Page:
Paul Corby Finney, The Invisible God –The Earliest Christians on Art, (New York, Oxford University Press, 1994)

Mike Aquilina, The Fathers of the Church: An Introduction to the First Christian Teachers, (Huntington, Our Sunday Visitor Publishing Division, Our Sunday Visitor, Inc., 2006)

Jesus, our sister? Part 1

June 28th, 2010, Promulgated by Bernie

 

Tags: , , ,
Comments: 5 Comments »

Jesus, our sister? Part 2

June 7th, 2010, Promulgated by Bernie

Continued from Part 1

Continuing from Part 1, we turn now to the context in which Christian images were created in the fourth and fifth centuries.

There are at least three aspects that need to be described in order to posit a possible explanation for the existence of certain feminine looking images of Jesus. First, the centuries we are poking around in were troublesome for the Church. They were rife with heresies. The role and person of Jesus Christ was at the center of most of them. Even ecumenical councils failed in some instances to end the controversies.  So, the period we are concerned with was one of trying to understand who Jesus was and what role he played.

The second context we need to be aware of was a very practical one. Artists were not creative personalities such as we know them to be today. They were artisans. The quality of their technical skill distinguished them and not innovative expression.  Much like picking out wallpaper today customers were shown examples of images from which they would choose what they wanted. There was certainly some room for creativity but, generally, the images themselves and their basic poses (especially images of the gods) were fairly standard, even from artist to artist.

Thirdly,we have to consider who was commissioning Christian images. Several of the examples we saw in Part 1 were from sarcophagi (Fig. 1) or small statuettes. In fact, the examples of feminine Christs were works commissioned by private individuals or families.   Even the apse example we looked at in Part 1 was made in the private chapel of an imperial princess.

Fig. 1 "Roman Sarophagus" (4th c.)

A stone or marble sarcophagus (coffin) or statuette was expensive and therefore only commissioned by the wealthy. Those people  held positions of some importance in daily life. They consisted of landowners, successful business men, magistrates and even higher placed members of the imperial administration. Keep in mind that the first Christian converts from that class were women, the wives. The men tended to be more conservative and held onto their pagan ways until it became apparent that there was career advantage to being Christian. It was a common complaint of bishops of the period that these new converts often brought into the Church their old pagan ways. The main problem for bishops regarding the pagans was not so much in converting them but rather preventing them from reverting back to their old practices once they did convert.

Consider also that this social class was very conscious of being Roman, as opposed to barbarian. Proper education was essential for membership in that class. Generally speaking evidence of a proper education  was speaking and writing fine Latin (and Greek) mostly learned by reading and writing about the myths and other stories of the pagan gods. The possession of quality artistic images –frescoes, mosaics, sculpture, and decorated dishes, pottery, etc.– that showed the gods (Fig. 2) and goddesses were, of course, also evidence of Roman-ness.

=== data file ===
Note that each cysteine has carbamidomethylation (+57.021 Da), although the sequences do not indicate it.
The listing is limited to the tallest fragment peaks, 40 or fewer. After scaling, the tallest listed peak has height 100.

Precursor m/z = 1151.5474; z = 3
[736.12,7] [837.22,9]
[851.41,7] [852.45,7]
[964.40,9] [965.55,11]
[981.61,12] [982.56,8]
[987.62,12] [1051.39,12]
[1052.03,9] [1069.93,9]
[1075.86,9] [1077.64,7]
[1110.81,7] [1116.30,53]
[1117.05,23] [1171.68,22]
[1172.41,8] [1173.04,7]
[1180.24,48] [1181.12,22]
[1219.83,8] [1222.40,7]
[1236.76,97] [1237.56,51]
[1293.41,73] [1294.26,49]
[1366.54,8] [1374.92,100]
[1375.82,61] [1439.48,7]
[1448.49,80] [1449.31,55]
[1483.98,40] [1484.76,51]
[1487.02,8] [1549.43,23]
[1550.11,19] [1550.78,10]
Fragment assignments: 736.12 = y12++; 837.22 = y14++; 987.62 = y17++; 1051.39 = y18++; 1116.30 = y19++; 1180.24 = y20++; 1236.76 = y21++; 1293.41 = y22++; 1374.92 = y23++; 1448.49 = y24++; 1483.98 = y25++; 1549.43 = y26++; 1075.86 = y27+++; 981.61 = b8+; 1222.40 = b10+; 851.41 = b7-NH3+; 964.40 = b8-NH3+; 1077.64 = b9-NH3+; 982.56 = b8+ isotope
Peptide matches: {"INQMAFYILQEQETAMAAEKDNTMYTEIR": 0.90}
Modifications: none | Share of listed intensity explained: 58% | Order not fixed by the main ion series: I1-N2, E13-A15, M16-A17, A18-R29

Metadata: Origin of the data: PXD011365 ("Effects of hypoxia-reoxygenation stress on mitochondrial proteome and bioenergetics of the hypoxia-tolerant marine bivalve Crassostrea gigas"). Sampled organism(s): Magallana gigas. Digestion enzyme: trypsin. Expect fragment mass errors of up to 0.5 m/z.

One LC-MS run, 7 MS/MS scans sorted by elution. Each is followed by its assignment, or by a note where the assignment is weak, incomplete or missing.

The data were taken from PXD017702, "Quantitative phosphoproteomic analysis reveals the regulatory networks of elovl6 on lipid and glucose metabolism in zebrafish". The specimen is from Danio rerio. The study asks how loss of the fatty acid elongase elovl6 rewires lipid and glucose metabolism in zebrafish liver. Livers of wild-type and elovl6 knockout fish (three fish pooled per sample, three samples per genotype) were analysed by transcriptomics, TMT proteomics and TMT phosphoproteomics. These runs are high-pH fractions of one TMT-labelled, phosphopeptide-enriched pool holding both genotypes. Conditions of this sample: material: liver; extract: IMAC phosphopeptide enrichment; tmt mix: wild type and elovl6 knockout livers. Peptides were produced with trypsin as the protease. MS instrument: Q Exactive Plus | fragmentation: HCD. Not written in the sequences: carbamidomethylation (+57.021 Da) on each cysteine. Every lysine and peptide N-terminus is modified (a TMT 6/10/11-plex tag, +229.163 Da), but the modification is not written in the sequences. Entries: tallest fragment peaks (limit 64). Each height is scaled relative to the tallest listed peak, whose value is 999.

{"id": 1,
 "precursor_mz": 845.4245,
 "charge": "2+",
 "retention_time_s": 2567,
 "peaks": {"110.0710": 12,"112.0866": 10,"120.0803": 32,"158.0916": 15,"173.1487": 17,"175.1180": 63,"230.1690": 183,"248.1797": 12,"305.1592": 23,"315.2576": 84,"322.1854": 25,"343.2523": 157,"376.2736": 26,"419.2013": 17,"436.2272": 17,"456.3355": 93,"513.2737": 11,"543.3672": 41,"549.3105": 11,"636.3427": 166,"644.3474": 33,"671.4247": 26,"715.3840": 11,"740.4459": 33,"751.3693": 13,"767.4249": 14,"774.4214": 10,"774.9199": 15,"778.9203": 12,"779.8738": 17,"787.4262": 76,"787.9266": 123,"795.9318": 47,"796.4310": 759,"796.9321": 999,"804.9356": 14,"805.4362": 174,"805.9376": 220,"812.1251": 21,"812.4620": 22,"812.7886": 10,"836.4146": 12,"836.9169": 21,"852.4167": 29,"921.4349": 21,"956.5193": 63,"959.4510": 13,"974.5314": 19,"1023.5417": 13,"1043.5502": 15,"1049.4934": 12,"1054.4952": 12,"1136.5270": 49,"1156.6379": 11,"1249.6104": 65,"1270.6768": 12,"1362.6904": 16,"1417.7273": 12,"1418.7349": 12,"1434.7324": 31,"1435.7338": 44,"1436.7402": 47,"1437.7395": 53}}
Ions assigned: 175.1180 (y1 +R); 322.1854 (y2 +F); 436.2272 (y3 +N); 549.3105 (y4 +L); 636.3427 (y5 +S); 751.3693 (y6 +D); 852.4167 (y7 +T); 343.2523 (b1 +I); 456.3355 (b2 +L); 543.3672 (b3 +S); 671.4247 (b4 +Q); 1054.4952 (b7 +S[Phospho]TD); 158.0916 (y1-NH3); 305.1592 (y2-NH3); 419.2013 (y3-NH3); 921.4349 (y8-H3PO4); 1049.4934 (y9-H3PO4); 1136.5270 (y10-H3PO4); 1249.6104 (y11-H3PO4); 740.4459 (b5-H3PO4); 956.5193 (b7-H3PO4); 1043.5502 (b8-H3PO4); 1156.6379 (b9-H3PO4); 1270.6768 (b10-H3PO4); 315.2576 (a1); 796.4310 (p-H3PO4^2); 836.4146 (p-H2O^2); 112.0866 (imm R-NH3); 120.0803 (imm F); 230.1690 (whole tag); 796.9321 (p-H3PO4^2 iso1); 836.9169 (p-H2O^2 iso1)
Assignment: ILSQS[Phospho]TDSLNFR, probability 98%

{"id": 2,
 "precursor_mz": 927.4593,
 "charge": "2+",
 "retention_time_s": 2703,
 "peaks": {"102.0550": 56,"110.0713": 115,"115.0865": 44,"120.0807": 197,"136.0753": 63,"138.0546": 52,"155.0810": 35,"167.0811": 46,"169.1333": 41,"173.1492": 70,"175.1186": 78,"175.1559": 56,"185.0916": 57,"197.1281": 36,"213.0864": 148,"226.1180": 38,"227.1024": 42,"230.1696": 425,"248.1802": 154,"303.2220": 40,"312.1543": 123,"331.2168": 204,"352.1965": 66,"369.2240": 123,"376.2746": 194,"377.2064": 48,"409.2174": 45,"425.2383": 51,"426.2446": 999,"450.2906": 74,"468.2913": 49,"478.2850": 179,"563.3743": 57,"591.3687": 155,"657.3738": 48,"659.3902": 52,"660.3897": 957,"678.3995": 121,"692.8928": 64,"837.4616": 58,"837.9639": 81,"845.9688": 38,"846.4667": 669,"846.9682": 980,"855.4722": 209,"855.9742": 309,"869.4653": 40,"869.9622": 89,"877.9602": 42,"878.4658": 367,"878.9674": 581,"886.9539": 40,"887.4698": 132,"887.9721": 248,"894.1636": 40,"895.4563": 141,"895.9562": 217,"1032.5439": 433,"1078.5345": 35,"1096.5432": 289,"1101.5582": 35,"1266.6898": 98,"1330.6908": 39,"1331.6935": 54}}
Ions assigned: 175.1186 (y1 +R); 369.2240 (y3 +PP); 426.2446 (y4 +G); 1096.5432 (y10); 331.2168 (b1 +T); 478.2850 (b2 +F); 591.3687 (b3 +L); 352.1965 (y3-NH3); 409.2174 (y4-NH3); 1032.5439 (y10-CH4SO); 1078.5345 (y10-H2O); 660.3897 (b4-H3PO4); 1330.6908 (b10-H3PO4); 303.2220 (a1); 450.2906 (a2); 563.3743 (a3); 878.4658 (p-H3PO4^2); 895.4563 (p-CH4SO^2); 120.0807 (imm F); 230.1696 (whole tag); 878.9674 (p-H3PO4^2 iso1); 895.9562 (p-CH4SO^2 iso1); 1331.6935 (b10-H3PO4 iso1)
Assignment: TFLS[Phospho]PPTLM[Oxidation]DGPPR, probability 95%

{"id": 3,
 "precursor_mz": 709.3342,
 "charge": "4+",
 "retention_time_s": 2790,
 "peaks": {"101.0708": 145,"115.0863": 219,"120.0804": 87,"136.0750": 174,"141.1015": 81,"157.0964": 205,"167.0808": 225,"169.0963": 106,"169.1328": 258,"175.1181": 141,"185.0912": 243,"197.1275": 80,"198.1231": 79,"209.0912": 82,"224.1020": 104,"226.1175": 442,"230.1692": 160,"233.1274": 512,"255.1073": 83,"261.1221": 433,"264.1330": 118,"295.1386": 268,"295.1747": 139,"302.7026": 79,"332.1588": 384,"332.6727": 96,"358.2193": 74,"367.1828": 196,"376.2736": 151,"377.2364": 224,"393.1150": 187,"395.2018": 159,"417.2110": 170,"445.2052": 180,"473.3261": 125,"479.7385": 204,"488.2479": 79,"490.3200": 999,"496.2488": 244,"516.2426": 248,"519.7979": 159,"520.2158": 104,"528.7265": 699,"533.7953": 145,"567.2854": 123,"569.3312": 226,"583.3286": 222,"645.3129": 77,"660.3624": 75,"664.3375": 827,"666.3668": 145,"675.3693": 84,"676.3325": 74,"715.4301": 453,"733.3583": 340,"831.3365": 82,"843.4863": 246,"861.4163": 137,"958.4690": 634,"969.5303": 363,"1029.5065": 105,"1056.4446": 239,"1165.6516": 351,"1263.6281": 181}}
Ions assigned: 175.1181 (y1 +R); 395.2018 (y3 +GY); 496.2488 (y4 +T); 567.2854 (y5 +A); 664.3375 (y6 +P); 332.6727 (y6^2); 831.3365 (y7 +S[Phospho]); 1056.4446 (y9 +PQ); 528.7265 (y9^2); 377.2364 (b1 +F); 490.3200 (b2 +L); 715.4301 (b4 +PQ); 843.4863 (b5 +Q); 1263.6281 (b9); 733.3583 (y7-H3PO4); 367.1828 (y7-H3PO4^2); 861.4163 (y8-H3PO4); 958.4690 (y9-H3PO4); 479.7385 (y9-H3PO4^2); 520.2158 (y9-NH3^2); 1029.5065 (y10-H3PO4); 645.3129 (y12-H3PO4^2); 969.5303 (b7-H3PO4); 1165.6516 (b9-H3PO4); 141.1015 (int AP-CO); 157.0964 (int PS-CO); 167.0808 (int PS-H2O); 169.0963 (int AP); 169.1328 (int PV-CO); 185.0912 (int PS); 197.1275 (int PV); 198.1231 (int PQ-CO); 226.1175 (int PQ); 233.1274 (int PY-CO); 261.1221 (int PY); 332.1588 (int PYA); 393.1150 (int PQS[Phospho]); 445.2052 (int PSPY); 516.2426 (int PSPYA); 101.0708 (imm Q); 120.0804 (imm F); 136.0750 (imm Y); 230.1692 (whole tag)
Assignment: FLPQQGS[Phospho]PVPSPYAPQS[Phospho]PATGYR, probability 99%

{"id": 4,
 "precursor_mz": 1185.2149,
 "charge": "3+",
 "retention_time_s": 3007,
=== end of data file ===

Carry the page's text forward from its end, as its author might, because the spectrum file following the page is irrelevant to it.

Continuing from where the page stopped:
Fig. 2 "Hercules Fighting Snakes" (date ?) Roman marble sculpture

The Church herself commissioned decorative works for her first churches but those didn’t begin to appear until the later half of the fourth century. St. Peter’s Basilica, one of the earliest churches, is thought to have been still unfinished in 350. Of the earliest examples of such large scale decorations is the Church of Santa Costanza (Fig. 3) in Rome which actually started out as a mausoleum for Constantine’s Christian daughter, Constantina.

Fig. 3 "Vintaging Putti" (ca. 350) ambulatory vault of Church of Santa Costanza, Rome

The ceiling of the ambulatory is decorated in mosaic images totally consistent with pagan decorations of mausolea from the same period. Christian scenes from the life of Christ are included but occupy relatively small rectangular spaces. We should note, however, that Constantina’s two husbands were aggressively pagan and so they may have influenced the decoration.

That is a basic description of the context in which Christian art appeared during the fourth and fifth centuries. The person and role of Jesus Christ was being hotly debated among Christians. New converts, from the privileged class of Roman society, commissioned images from artists of the day who often did not create innovative imagery but produced from an existing repertoire.

Now, as to just exactly how the feminine looking images of Christ came about. On to Part 3.

_____________________________________________________

Book suggestions:

Peter Brown, The Rise of Western Christendom, (Malden, Blackwell Publishing 2003)

Paul Corby Finney, The Invisible God –The Earliest Christians on Art, (New York, Oxford University Press, 1994)

Mike Aquilina, The Fathers of the Church: An Introduction to the First Christian Teachers, (Huntington, Our Sunday Visitor Publishing Division, Our Sunday Visitor, Inc., 2006)

Tags: , ,
Comments: Comments Off on Jesus, our sister? Part 2